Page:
ACCA F8 考试：MATTER OF OPINION (Part 3)
Earnings per share (EPS)
The second issue is that of the EOM paragraph. Ask the question referred to earlier: does the scenario refer to a disclosure made in the financial statements concerning an uncertain future event? Clearly the answer is no. Therefore, an EOM paragraph is not appropriate.
If this is the case how should the matter be dealt with? Well, go through the same questions again. First, is there a misstatement?
The directors have failed to disclose the EPS for the year. This contravenes both IAS 33, Earnings per Share and (in the UK) FRS 22, Earnings per share, which require the basic and diluted EPS to be disclosed in the financial statements of all listed companies. There is, therefore, a misstatement in the financial statements.
Next we consider whether the matter is material. The clarified ISA 320, Materiality in Planning and Performing an Audit requires the auditor to consider the informational requirements of the users. EPS is a vital investor analysis tool and can therefore be considered material by nature. For listed companies, it is a requirement of financial reporting standards that EPS is disclosed with prominence in the financial statements. There is therefore a material misstatement in the financial statements.
Finally the auditor should consider whether the matter is pervasive to the financial statements. The lack of disclosure of the EPS ratio is unlikely to render other elements of the financial statements unreliable; it is an isolated error. In this instance a qualified opinion should be given on the basis of a material misstatement of the financial statements.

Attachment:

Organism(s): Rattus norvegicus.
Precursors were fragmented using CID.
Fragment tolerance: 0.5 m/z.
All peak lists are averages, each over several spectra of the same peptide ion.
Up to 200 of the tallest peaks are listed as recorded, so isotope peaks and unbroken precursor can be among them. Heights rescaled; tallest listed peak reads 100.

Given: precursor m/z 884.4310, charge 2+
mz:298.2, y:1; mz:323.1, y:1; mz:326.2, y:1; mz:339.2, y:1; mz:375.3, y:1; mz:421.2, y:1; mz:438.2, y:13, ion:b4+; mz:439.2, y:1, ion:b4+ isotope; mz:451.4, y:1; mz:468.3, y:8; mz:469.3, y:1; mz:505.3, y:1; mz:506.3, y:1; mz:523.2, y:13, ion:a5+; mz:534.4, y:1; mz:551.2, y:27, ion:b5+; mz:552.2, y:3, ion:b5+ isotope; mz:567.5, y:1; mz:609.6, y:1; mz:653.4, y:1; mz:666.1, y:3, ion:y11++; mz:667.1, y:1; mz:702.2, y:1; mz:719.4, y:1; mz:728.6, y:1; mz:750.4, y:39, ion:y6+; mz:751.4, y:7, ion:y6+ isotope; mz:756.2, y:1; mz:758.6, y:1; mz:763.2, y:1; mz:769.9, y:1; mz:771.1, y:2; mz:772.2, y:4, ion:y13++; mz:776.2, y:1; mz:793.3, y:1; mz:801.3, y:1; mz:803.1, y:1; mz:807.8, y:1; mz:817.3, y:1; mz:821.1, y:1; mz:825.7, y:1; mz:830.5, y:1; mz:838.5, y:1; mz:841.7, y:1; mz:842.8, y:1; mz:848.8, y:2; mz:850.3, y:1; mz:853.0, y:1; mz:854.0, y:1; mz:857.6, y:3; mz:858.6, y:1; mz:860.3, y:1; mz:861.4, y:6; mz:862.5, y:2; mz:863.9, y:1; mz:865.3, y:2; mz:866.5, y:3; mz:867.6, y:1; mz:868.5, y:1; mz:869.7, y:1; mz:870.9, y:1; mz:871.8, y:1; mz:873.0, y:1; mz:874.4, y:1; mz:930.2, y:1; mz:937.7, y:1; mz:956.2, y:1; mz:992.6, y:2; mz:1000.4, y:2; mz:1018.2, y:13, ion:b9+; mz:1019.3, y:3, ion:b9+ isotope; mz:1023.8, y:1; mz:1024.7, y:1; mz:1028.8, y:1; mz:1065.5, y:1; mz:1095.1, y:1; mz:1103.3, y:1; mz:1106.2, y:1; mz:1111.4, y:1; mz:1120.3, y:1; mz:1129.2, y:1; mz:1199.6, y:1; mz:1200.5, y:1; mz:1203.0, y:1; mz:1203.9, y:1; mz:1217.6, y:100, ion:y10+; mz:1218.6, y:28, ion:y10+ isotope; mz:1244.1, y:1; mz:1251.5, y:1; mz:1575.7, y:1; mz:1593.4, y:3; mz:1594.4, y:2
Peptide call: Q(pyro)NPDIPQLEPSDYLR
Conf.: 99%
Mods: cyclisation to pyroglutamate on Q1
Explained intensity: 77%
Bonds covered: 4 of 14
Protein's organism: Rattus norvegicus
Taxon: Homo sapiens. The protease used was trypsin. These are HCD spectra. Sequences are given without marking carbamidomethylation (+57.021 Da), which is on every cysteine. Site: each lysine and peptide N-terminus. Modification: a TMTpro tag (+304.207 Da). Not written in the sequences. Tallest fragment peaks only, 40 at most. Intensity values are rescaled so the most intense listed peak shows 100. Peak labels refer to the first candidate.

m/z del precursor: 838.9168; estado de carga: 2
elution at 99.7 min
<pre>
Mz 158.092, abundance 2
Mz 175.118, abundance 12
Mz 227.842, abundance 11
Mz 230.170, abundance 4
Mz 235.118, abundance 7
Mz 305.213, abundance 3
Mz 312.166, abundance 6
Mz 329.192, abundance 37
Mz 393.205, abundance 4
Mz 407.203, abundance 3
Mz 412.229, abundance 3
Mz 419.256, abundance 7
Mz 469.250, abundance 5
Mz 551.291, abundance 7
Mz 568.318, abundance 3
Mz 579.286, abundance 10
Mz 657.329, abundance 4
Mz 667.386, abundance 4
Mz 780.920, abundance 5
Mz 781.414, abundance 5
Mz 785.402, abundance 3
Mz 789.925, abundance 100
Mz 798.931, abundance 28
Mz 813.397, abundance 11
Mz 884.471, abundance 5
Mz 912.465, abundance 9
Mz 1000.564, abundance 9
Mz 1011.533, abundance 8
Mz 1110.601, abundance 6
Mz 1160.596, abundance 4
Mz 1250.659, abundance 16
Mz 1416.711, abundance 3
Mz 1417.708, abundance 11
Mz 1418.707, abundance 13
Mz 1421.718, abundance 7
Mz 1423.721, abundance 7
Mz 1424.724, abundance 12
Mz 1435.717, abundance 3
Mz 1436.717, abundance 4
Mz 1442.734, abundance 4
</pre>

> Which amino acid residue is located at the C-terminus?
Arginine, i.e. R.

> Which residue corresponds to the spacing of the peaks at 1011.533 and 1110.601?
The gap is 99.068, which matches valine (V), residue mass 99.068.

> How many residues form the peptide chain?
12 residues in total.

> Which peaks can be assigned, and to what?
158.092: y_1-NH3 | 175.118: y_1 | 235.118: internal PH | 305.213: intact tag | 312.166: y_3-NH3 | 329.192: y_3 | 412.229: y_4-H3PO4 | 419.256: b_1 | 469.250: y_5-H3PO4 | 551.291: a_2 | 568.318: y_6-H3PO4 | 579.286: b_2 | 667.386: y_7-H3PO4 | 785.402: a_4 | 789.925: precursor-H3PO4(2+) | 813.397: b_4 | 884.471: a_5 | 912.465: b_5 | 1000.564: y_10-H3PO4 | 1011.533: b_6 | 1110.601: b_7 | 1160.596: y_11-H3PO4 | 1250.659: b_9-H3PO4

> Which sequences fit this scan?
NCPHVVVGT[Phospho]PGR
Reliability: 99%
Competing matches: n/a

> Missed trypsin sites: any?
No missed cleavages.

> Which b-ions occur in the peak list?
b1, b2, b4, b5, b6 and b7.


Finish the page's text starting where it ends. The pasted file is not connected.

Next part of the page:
APPLICATION TO THE PAPER F8 EXAM
The concepts considered above are equally as relevant to the Paper F8 exam. However, the wording of the questions to date has been slightly different from the Paper P7 exam. So far candidates have been provided with short scenarios and asked to either state or explain the effects of the matters on the audit report. The approach discussed above may be applied in the same way to these questions.
The matters considered so far (in the December 2007 and December 2009 exams) include: a failure to depreciate non-current/fixed assets, an auditor not being able to attend the year-end inventory/stock count, and a failure to disclose a contingent liability in the financial statements.
Candidates should also prepare for questions requiring them to define or explain the terms referred to above.
This style of requirement is illustrated in Question 2 from the June 2009 exam paper.
Audit reports are a fundamental part of the auditing process and are therefore significant for audit students at all levels. This will continue to be a regular exam topic.
If you do struggle with these questions it is NOT a good strategy to suggest every possible form of opinion hoping that one of them will be correct.
Auditing requires critical appraisal, the use of professional judgement and the ability to offer a reasoned opinion.
By asking yourself a series of simplified questions you will go through a critical thought process that allows you to come to your own conclusion and, more importantly, offer your own opinion.
This will undoubtedly allow you to present an answer that stands out from the others.
Simon Finley is an audit subject specialist at Kaplan Publishing
Last updated: 20 Apr 2015